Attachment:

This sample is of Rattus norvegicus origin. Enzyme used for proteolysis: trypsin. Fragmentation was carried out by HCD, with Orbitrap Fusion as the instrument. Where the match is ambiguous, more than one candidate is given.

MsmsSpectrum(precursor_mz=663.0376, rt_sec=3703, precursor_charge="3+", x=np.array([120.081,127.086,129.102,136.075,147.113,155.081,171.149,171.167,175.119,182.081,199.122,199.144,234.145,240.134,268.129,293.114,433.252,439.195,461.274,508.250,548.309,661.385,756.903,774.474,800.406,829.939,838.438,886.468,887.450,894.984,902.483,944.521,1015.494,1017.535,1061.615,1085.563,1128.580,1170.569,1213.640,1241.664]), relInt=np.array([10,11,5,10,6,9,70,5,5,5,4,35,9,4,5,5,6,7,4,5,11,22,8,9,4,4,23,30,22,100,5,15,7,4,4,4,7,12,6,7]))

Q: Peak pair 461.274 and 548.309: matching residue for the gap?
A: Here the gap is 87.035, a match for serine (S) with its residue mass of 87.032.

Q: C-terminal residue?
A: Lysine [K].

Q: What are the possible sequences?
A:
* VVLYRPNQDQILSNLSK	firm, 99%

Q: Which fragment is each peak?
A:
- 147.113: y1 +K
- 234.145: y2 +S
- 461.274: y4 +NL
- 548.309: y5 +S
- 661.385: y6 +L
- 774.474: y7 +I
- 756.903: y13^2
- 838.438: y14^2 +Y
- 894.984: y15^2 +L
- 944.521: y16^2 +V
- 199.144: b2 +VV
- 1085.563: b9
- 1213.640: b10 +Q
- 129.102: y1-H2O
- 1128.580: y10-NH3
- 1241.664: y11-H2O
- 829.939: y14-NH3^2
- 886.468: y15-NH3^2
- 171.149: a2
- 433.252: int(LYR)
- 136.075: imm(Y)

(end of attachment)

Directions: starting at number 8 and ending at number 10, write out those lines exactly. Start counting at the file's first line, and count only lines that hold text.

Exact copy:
A:
* VVLYRPNQDQILSNLSK	firm, 99%

Q: Which fragment is each peak?